Ryanodine receptor (RYR) mutations confer stress-triggered malignant hyperthermia (MH) susceptibility. Dietary caffeine (CAF) is the most commonly consumed psychoactive compound by humans. CAF-triggered Ca2+ release and its influences on skeletal muscle contractility are widely used as experimental tools to study RYR function/dysfunction and diagnose MH susceptibility. We hypothesize that dietary CAF achieving blood levels measured in human plasma exacerbates the penetrance of RYR1 MH susceptibility mutations triggered by gaseous anesthetic, affecting both central and peripheral adverse responses. Heterozygous R163C-RYR1 (HET) MH susceptible mice are used to investigate the influences of dietary CAF on both peripheral and central responses before and after induction of halothane (HAL) maintenance anesthesia under experimental conditions that maintain normal core body temperature. HET mice receiving CAF (plasma CAF 893 ng/ml) have significantly shorter times to respiratory arrest compared with wild type, without altering blood chemistry or displaying hyperthermia or muscle rigor. Intraperitoneal bolus dantrolene before HAL prolongs time to respiratory arrest. A pilot electrographic study using subcutaneous electrodes reveals that dietary CAF does not alter baseline electroencephalogram (EEG) total power, but significantly shortens delay to isoelectric EEG, which precedes respiratory and cardiac arrest. CAF ± HAL are studied on RYR1 single-channel currents and HET myotubes to define molecular mechanisms of gene-by-environment synergism. Strong pharmacological synergism between CAF and HAL is demonstrated in both single-channel and myotube preparations. Central and peripheral nervous systems mediate adverse responses to HAL in a HET model of MH susceptibility exposed to dietary CAF, a modifiable lifestyle factor that may mitigate risks of acute and chronic diseases associated with RYR1 mutations. SIGNIFICANCE STATEMENT: Dietary caffeine at a human-relevant dose synergizes adverse peripheral and central responses to anesthesia in malignant hyperthermia susceptible mice. Synergism of these drugs can be attributed to their actions at ryanodine receptors.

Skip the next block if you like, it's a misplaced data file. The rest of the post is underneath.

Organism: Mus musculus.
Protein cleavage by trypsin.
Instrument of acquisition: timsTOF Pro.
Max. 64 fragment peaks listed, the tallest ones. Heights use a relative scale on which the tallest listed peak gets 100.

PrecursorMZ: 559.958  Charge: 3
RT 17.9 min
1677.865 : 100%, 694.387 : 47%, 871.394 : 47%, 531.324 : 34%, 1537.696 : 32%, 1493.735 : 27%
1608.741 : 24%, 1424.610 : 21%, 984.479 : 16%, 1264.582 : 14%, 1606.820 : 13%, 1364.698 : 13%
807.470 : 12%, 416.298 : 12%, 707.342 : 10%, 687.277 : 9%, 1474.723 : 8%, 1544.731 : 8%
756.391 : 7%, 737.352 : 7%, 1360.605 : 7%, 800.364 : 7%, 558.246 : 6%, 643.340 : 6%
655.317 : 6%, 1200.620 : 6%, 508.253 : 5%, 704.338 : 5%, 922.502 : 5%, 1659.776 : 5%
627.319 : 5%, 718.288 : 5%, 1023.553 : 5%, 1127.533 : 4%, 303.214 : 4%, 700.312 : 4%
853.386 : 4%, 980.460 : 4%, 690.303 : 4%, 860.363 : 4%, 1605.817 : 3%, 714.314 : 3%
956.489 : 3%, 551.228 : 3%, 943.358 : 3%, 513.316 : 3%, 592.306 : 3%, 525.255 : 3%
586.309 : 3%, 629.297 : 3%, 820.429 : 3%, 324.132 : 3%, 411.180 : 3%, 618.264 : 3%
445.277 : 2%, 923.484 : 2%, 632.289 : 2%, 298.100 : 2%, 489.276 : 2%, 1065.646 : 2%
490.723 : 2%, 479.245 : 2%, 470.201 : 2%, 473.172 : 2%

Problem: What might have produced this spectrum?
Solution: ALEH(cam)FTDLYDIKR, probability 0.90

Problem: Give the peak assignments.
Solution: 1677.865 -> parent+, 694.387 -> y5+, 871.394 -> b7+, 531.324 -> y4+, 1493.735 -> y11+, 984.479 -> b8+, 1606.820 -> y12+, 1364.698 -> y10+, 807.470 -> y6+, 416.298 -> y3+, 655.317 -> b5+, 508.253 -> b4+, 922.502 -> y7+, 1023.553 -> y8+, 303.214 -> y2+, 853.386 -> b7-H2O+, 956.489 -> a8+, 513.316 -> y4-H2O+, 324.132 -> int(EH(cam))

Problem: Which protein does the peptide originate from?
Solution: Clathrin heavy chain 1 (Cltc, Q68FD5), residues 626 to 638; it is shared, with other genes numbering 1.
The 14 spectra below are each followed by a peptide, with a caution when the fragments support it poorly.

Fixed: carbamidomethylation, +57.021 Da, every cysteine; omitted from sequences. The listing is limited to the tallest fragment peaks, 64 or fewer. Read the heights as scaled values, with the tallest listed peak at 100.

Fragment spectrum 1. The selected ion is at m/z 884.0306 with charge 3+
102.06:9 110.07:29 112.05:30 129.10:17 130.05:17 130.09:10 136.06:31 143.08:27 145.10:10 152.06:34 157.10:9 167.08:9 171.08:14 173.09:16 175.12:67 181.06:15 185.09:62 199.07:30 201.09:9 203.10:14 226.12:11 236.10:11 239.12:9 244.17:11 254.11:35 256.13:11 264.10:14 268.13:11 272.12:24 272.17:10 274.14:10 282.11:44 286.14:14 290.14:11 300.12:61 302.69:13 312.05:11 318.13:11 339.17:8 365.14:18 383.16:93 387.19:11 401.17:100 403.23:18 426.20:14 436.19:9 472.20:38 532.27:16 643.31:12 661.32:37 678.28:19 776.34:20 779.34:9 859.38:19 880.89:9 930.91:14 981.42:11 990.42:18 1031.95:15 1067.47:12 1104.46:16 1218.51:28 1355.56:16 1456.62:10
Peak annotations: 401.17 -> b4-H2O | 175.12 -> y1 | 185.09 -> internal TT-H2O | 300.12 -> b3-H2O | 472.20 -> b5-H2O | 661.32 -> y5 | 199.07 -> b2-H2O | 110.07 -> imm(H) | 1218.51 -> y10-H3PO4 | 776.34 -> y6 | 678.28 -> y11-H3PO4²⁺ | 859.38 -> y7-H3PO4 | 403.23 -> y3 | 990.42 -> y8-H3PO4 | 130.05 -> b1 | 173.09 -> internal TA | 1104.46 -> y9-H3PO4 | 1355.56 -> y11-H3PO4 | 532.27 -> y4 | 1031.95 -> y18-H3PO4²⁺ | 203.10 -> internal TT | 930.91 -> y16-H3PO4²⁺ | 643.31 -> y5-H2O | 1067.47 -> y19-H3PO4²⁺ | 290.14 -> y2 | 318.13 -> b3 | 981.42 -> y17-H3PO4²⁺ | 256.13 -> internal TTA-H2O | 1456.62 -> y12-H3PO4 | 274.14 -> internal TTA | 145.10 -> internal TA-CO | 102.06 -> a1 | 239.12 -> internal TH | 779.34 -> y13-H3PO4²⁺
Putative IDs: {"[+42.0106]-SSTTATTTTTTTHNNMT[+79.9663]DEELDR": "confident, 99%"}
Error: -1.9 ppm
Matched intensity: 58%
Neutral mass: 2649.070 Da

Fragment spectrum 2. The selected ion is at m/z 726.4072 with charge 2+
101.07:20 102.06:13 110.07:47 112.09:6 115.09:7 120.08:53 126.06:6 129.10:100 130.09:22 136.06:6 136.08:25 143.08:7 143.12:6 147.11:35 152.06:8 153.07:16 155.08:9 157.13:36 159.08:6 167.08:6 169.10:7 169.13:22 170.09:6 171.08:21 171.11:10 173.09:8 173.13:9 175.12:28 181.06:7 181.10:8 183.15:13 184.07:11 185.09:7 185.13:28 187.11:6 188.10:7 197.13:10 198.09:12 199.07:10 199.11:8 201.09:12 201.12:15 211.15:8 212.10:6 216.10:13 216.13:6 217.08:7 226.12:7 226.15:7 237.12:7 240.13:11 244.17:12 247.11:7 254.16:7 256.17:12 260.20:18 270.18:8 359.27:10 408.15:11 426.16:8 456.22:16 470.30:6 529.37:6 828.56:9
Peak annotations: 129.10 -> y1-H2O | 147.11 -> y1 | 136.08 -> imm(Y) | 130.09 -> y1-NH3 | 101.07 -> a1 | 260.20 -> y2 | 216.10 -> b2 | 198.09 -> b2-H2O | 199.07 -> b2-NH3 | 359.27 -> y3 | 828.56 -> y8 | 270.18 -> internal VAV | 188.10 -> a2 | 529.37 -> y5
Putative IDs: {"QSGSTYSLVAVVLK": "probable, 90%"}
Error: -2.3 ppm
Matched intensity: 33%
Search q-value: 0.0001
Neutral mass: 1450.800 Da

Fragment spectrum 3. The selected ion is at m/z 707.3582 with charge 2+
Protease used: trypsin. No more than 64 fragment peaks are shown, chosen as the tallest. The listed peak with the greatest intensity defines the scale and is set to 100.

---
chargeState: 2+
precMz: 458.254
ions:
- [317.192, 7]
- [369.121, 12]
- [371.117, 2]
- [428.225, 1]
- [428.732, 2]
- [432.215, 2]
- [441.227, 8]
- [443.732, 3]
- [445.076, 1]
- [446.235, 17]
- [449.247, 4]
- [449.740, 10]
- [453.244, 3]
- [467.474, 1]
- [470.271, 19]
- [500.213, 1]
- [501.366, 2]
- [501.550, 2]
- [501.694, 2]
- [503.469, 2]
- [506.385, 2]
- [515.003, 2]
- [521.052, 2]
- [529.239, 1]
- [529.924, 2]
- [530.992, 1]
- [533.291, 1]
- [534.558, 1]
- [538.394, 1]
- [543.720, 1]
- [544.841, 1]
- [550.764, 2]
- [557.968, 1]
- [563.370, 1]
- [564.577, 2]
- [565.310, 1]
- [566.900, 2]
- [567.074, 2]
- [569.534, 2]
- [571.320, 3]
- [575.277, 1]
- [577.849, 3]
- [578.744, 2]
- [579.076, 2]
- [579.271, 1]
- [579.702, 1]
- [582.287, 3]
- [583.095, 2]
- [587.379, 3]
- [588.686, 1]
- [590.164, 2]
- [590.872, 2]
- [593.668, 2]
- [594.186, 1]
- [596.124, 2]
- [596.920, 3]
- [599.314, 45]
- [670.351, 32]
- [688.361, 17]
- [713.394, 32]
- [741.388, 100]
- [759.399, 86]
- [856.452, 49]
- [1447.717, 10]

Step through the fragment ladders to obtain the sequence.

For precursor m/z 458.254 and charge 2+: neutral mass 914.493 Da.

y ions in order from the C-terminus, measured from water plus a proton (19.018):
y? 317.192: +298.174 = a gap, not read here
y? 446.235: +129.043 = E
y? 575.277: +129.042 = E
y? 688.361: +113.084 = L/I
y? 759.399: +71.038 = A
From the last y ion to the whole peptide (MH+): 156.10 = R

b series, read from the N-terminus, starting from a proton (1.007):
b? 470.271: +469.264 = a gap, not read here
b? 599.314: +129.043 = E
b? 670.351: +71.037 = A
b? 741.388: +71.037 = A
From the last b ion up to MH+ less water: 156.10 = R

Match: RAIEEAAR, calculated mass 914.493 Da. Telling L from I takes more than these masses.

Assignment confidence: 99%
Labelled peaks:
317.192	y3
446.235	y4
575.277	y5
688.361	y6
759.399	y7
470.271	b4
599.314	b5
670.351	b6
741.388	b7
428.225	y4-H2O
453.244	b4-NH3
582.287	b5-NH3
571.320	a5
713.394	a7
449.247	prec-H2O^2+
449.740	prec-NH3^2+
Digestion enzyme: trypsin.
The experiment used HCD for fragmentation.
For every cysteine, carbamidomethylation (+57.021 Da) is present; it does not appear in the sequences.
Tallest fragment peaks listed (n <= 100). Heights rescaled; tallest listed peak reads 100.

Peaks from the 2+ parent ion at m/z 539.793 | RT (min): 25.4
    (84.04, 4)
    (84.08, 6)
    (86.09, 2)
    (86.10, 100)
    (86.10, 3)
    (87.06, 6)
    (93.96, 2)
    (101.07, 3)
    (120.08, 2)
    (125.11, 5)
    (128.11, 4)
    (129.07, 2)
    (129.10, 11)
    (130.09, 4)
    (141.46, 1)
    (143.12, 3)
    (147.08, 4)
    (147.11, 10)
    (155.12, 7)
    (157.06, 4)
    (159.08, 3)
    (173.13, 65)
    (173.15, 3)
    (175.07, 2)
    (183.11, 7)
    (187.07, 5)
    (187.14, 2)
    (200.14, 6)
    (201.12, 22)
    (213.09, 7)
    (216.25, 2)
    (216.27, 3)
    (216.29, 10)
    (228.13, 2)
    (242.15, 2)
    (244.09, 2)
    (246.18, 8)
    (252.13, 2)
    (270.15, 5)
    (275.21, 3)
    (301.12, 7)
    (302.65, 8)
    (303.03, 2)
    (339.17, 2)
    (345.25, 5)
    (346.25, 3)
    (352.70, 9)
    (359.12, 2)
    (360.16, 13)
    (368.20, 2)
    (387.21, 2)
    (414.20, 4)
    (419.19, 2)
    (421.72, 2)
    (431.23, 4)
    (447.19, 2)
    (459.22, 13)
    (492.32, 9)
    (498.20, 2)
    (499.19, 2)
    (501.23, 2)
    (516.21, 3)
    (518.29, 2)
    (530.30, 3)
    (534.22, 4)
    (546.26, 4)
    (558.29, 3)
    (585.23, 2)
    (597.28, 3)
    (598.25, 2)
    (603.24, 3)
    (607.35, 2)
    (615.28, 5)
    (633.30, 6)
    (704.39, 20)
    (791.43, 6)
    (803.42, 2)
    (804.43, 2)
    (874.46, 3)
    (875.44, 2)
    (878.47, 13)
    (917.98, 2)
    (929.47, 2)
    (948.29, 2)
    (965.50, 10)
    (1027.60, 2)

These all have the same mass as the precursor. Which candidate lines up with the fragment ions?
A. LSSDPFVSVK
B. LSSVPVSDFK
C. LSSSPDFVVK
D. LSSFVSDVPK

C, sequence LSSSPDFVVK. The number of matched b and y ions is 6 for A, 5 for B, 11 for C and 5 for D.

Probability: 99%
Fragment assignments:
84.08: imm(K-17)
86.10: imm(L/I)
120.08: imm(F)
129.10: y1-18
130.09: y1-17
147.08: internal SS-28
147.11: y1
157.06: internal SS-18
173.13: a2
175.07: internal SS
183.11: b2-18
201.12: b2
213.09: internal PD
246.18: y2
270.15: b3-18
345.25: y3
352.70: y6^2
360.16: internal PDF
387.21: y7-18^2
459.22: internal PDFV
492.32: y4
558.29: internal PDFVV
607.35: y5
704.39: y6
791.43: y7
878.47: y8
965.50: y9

ASJC Scopus subject areas
- Molecular Medicine